Data shows that 64,0000 childcare places have been lost during the winter lockdowns
Date Posted: Wednesday 30th June 2021
Over twice as many childcare places (64,173) have been lost during the winter lockdowns than in the first six months of the pandemic. Providers have been closing at a concerning rate, with 3.6 times more providers (7,566) closing between Sep-Mar 20/21 than in Mar-Aug 2020.
Reduced access to childcare
New data from Ofsted released today shows that in the six months up to March 2021, there were 14,385 fewer childcare places and 3,292 fewer providers in England. This represents a 4.4% net loss of childcare providers and 1.1% net loss of childcare places. This decrease is being largely driven by childminders leaving the market.
Prior to the pandemic, childcare provision was already scarce for some groups of children. According to data from Coram Family and Childcare, for disabled children in England, only 25% of local authorities reported having sufficient childcare in 2020.
New research published today by the Local Data Project run by Women’s Budget Group shows that the availability and affordability crisis in childcare is being exacerbated by the pandemic and subsequent childcare closures.
Affordability of childcare
Women’s Budget Group analysis shows that families are expected to spend a significant proportion of their income on childcare costs with evidence suggesting that mothers’ jobs and earning potential are more likely to be sacrificed when childcare is unaffordable.
For under 2s in Great Britain, full-time childcare costs absorb half (49%) of women’s median earnings while part- time childcare takes up nearly a third (63%) of women’s salaries.
State support in the form of free-entitlement hours only starts for most children once they reach three. But even with childcare state support, childcare for 3- and 4-year-olds is still between a fifth and a quarter of women’s salaries with women spending on average 24% of their earnings on part-time childcare.
Childcare costs continue to rise faster than wages, with childcare fees having increased 4% in 2020, according to data from Coram Family and Childcare.
Hana Abid, Report author and Research and Policy Officer at Women’s Budget Group, said:
“The childcare closures many feared at the start of the pandemic are materialising. During the Autumn and Winter lockdowns of 2020/21, over 7,500 providers left the sector and in March 2021 there were 64,000 fewer places than in August 2020. Demand is expected to go up after ‘Freedom Day’ and once people return to the office many parents might struggle to find childcare available for their children. The closures, combined with the ongoing affordability crisis, are likely to have an impact on parents’ – especially mothers’ – ability to remain in their jobs. The Government must urgently intervene to save the sector and fully covering the provision cost of the ‘free hours’ should be the minimum. Investing in a free universal high-quality childcare system would have benefits across the economy and be truly transformative for millions of children, in line with the levelling-up agenda.”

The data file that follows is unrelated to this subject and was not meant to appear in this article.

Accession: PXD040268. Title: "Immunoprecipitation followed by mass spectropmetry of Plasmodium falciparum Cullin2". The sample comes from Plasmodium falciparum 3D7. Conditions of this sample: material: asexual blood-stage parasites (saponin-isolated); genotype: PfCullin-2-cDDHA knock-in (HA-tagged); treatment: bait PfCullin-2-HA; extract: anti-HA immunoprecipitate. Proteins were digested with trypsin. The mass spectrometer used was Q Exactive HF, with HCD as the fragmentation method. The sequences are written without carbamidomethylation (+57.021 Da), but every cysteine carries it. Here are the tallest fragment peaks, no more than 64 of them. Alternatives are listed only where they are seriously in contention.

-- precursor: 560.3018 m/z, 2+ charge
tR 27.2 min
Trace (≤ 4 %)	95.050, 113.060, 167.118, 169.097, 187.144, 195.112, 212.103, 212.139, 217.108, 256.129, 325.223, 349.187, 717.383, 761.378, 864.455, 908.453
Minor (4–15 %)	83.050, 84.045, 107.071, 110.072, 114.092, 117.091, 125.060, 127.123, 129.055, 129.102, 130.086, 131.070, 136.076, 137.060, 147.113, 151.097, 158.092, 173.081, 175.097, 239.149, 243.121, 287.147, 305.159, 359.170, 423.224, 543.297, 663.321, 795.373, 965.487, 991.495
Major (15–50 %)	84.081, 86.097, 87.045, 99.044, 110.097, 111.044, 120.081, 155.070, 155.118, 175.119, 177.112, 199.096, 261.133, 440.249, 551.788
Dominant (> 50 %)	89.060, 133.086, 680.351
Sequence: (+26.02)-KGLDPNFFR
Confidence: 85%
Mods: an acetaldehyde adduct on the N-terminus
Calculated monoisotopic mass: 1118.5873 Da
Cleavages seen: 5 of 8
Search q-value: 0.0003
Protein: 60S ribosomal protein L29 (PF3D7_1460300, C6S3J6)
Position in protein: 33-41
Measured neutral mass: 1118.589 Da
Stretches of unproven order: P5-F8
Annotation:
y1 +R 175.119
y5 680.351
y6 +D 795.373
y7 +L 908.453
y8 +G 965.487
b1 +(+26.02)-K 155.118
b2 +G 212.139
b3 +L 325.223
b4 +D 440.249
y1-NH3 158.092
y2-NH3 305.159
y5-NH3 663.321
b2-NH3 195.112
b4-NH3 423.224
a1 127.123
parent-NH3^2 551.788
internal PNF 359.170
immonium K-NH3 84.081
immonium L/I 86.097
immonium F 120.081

Trades Union Congress General Secretary Frances O’Grady, said:
“The government must act now to prevent a lasting childcare crisis. Without increased funding and support many more nurseries and other childcare providers will close permanently – leaving working parents across Britain in the lurch. This pandemic has placed a huge strain on families with young children. Many women have been forced to sacrifice hours and pay to look after their kids – especially key workers and those in low-paid jobs who can least afford the financial hit. Ministers must give childcare providers the cash they need to stay open. And giving all workers the right to work as flexibly as possible from their first day in the job would help all parents manage their work and caring responsibilities.”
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About Women’s Budget Group
The UK Women’s Budget Group is an independent and not-for-profit organisation whose aims are to promote a gender equal economy through conducting in depth analysis of the impact of policy on women. This analysis was undertaken as part of the Local Data Project which is run by Women’s Budget Group.
The Local Data Project will work to build and strengthen the capacity of local organisations who campaign for women’s equality to access and use equality data in their advocacy and campaign work. Find out more about the project here.